Published Sep 01, 2017Dälek are perhaps more relevant now than they were in their heyday in the '00s. The group initially got attention for their noisy and intense brand of hip-hop that incorporated elements of drone, shoegaze and metal in an era when rap was moving towards mass commercialism, peaking with their acclaimed 2005 album Absence. On albums such as that one and From Filthy Tongue of Gods and Griots, producer Oktopus's experimental and genre-bending production formed a perfect balance with MC Dalek's rough and cynical lyricism that harkened back to '90s hip-hop, creating music that sounded like nothing else being made at the time.
Yet, it's now been years since then. Dälek went on hiatus in 2011 and returned in 2015, with new producer Mike Manteca replacing Oktopus on production duties. In the years since Dälek left and came back, new groups such as clipping. and Death Grips have pushed the boundaries of experimental and noisy hip-hop even further, to great success. The logical move for Dälek would be to capitalize on this trend by stretching their noise influences even further, but curiously, they seem to have done the opposite. On new record Endangered Philosophies, their first for Mike Patton's Ipecac Recordings since reuniting, they push the noise to the background in favour of a more ambient approach.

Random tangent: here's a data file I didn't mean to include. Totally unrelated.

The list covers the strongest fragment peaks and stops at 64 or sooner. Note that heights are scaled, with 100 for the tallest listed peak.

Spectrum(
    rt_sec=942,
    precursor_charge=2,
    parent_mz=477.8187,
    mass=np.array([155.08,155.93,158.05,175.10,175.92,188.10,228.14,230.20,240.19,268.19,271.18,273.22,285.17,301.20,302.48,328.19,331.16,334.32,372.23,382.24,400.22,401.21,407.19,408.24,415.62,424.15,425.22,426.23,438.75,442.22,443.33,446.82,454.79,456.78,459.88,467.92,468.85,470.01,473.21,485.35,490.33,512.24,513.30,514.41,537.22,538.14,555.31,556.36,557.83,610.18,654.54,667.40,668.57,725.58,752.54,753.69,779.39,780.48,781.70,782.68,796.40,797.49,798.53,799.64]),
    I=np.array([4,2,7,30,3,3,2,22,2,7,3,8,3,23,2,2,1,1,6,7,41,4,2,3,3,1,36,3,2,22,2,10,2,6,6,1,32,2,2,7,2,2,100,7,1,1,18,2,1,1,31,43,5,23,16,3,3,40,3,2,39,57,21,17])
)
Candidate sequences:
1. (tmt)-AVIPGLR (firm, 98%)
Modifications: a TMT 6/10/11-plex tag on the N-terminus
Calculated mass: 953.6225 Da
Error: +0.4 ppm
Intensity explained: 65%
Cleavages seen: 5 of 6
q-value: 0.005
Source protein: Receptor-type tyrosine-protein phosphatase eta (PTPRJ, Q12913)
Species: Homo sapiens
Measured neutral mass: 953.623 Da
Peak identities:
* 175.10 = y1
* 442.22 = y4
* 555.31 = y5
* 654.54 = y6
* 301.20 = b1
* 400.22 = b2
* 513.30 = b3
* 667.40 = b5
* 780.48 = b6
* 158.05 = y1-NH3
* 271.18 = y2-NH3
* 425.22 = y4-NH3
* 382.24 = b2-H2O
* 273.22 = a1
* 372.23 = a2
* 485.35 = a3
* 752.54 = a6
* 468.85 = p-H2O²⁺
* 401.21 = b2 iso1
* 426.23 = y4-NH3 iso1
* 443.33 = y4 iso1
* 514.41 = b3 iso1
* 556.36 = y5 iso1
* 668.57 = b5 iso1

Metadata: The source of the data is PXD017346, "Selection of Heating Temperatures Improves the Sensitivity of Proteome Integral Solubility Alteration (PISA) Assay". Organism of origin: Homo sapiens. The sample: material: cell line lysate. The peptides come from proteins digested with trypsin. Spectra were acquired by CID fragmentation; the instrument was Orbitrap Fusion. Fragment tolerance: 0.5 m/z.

The record starts out promising with "Echoes Of…" which nails the dark, industrial sound and revolutionary lyrics of Dälek's best material, with the chorus name-checking figures like Martin Luther King, Malcolm X and Fred Hampton right out of the gate. But on the very next track, "Weapons," the production becomes quieter and dreamier, losing the noisiness and dirtiness that made Dälek so appealing in the first place.
This continues throughout most of the album, which exchanges the sharpness of Absence for the gentle breeze of a drone record. If the group increased the focus on MC Dalek's rapping as a trade-off that would be fair, yet for most of the record his vocals are given an oddly low priority in the mix. Even most of the seven-minute runtime of "A Collective Cancelled Thought" is dedicated to simple drone, with no rapping coming in until the last two minutes of the epic song.
For fans satisfied by a new Dälek album and nothing more, Endangered Philosophies scratches that itch, as even with underground hip-hop getting darker and weirder every year, there's still nothing that quite replicates their sound. However, Dälek got the following they did in part because of how willing they were to push boundaries and ignore genre conventions. With a history of purposefully defying every possible label, it's perhaps the ultimate irony that the rut they're stuck in is one of their own making. (Ipecac)